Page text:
The food delivery war in China is still dragging on two years after the major consolidation that left the market with two major players. Meituan, the local services company backed by Tencent, has managed to attain an expanding share against Alibaba-owned Ele.me. According to third-party data (in Chinese) provided by Trustdata, Meituan accounted for 65.1% of China’s overall food delivery orders during the second quarter, steadily rising from just under 60% a year ago. Ele.me, on the other hand, has lost nearly 10% of the market, slumping to 27.4% from 36% a year ago.
In terms of monetization, Meituan generated 15.6 billion yuan ($2.2 billion) in revenue from its food delivery segment in the quarter ended September 30. That dwarfs Ele.me, which racked up 6.8 billion yuan ($970 million) during the same period. Both are growing north of 30% year-over-year.
This may not be all that surprising given Alibaba has arguably more imminent battles to fight. The e-commerce leader has been consumed by the rise of Pinduoduo, which has launched an assault on China’s low-tier cities with its ultra-cheap products and social-driven online shopping experience. Meituan, on the other hand, is fixated on beefing up its main turf of on-demand neighborhood services after divesting its costly bike-sharing endeavor.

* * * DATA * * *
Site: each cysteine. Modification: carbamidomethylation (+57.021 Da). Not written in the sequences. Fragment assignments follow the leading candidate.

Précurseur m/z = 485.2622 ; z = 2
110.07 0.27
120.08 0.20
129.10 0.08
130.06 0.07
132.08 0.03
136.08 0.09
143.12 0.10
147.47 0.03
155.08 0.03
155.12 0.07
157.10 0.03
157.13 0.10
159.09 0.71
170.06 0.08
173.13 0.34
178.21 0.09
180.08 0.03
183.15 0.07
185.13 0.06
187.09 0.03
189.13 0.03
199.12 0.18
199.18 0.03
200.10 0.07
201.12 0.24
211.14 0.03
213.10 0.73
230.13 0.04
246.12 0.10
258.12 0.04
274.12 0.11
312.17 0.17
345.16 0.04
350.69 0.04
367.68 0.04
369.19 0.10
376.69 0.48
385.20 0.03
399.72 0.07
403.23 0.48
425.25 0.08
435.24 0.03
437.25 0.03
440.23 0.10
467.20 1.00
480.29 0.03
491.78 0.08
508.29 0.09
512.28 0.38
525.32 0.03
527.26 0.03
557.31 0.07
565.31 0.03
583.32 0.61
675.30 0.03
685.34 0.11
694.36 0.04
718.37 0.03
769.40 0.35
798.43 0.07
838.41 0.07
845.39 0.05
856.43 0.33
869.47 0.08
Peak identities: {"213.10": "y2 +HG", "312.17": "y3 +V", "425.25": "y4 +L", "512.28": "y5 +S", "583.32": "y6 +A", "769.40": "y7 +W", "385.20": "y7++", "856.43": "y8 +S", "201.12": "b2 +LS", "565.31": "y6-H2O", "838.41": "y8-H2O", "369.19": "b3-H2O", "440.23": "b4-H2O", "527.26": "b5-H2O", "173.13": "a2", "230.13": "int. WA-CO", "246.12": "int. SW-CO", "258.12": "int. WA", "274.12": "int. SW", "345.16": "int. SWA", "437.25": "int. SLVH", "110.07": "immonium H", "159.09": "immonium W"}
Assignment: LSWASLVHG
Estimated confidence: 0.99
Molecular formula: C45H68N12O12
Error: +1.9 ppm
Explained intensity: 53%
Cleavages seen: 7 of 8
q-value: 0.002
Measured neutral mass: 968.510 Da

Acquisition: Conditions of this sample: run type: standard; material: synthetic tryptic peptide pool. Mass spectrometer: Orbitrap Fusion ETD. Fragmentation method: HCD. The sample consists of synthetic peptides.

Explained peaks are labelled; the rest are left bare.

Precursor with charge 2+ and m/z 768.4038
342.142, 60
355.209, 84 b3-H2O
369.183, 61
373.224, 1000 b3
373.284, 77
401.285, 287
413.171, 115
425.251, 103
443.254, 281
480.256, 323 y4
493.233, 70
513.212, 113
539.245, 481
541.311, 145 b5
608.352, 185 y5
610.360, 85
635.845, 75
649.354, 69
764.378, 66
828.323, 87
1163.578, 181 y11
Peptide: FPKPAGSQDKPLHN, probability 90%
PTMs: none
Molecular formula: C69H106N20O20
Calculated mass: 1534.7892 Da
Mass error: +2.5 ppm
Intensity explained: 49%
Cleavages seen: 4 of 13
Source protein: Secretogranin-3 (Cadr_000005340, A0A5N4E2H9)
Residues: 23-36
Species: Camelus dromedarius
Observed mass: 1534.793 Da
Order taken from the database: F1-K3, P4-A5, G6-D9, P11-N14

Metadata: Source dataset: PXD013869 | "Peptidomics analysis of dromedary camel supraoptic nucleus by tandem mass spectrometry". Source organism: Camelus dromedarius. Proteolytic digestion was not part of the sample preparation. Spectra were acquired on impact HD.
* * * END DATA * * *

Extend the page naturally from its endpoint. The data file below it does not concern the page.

When both contestants have the capital to burn through — as they have demonstrated through heavily subsidizing customers and restaurants — the race comes down to which has greater control of user traffic. Meituan holds a competitive edge thanks to its merger with Dianping, a leading restaurant review app akin to Yelp, back in 2015. Dianping today operates as a standalone brand but its food app is deeply integrated with Meituan’s delivery services. For example, hundreds of millions of users are able to place Meituan-powered food delivery orders straight from Dianping.
Alibaba and Meituan used to be on more friendly terms just a few years ago. In 2011, the e-commerce giant participated in Meituan’s $50 million Series B financing. Before long, the two clashed over control of the company. Alibaba is known to impose a heavy hand on its portfolio companies by taking up majority stakes and reshuffling the company with new executives. That’s because Alibaba believes that “only when you operate can you generate synergies and really create exponential value,” said vice chairman Joe Tsai in an interview. “Whereas if you just make a financial investment, you’re counting an internal rate of return. You’re not creating real value.”
Ele.me lived through that transformation. As of September, Alibaba has reportedly (in Chinese) completed replacing Ele.me’s management with its pool of appointed personnel. Ele.me’s founder Zhang Xuhao left the company with billions of yuan in cash and joined a venture capital firm (in Chinese).